top of page

Movie Review | The Book Thief [2013]

'I make it a policy to avoid the living. I don't know what it was about Liesel, but she caught me...and I cared.' This opening line by Death, the narrator in The Book Thief, introduces us to 11 year old Liesel, sent to live with Hans and Rose, foster parents in Nazi Germany during WWII. Based on the book by Markus Zusak, the Book Thief is a haunting and heart-breaking historical drama.

Hans teaches the illiterate Liesel to read and write and this love for reading and writing is further fostered by Max, a Jew being hidden in Hans and Rose's basement where he tells her that 'words are life.'

Aspects of humanity such as self-sacrifice, loving your neighbour, compassion and friendship are simply portrayed in the movie. From a philosophical point of view, deep ethical issues are raised.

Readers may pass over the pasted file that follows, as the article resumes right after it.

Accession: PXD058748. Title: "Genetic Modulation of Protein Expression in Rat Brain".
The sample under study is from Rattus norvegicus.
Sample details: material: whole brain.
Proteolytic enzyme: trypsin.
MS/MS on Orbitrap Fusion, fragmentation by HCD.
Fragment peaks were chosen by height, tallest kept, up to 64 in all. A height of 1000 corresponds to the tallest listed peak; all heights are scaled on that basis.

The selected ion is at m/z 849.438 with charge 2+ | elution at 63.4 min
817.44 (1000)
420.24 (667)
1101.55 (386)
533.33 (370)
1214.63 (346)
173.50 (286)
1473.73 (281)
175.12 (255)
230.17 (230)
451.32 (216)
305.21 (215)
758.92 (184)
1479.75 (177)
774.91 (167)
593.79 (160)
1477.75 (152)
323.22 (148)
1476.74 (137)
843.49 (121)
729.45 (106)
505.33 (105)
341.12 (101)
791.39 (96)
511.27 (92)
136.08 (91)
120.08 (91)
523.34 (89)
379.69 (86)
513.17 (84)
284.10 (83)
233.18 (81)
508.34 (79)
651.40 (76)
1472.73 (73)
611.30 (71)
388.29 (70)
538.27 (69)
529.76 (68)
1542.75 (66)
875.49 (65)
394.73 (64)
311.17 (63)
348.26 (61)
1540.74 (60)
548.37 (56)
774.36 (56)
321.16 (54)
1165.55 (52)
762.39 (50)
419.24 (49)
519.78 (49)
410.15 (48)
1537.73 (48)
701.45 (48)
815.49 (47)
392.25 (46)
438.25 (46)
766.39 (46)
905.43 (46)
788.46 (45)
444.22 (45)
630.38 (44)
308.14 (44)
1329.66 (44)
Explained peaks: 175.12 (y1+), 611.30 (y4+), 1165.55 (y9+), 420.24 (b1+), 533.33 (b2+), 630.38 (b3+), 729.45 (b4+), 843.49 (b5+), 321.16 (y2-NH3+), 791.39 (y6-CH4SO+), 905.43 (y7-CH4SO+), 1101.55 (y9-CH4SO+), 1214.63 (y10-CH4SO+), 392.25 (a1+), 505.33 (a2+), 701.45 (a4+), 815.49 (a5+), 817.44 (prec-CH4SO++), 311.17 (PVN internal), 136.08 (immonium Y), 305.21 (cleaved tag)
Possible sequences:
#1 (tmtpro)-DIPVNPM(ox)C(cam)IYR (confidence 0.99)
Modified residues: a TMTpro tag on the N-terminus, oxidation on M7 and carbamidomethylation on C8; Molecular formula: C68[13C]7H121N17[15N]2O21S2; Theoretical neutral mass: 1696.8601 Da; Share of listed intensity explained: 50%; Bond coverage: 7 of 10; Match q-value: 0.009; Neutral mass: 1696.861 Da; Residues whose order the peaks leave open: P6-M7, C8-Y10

'It's always been the same. The excitement and rush to war. I met so many young men over the years who have thought they were running at their enemy, when the truth was, they were running to me.' [Death]

The Book Thief is a movie about living within the parameters of war. It captures the innocence of youth played out amid the horrors of war. This is seen in the beautiful friendship between Liesel and Rudy. 'In my job, I'm always seeing humans at their best, and their worst. I see their ugliness, and their beauty. And I wonder how the same thing can be both.' [Death]



bottom of page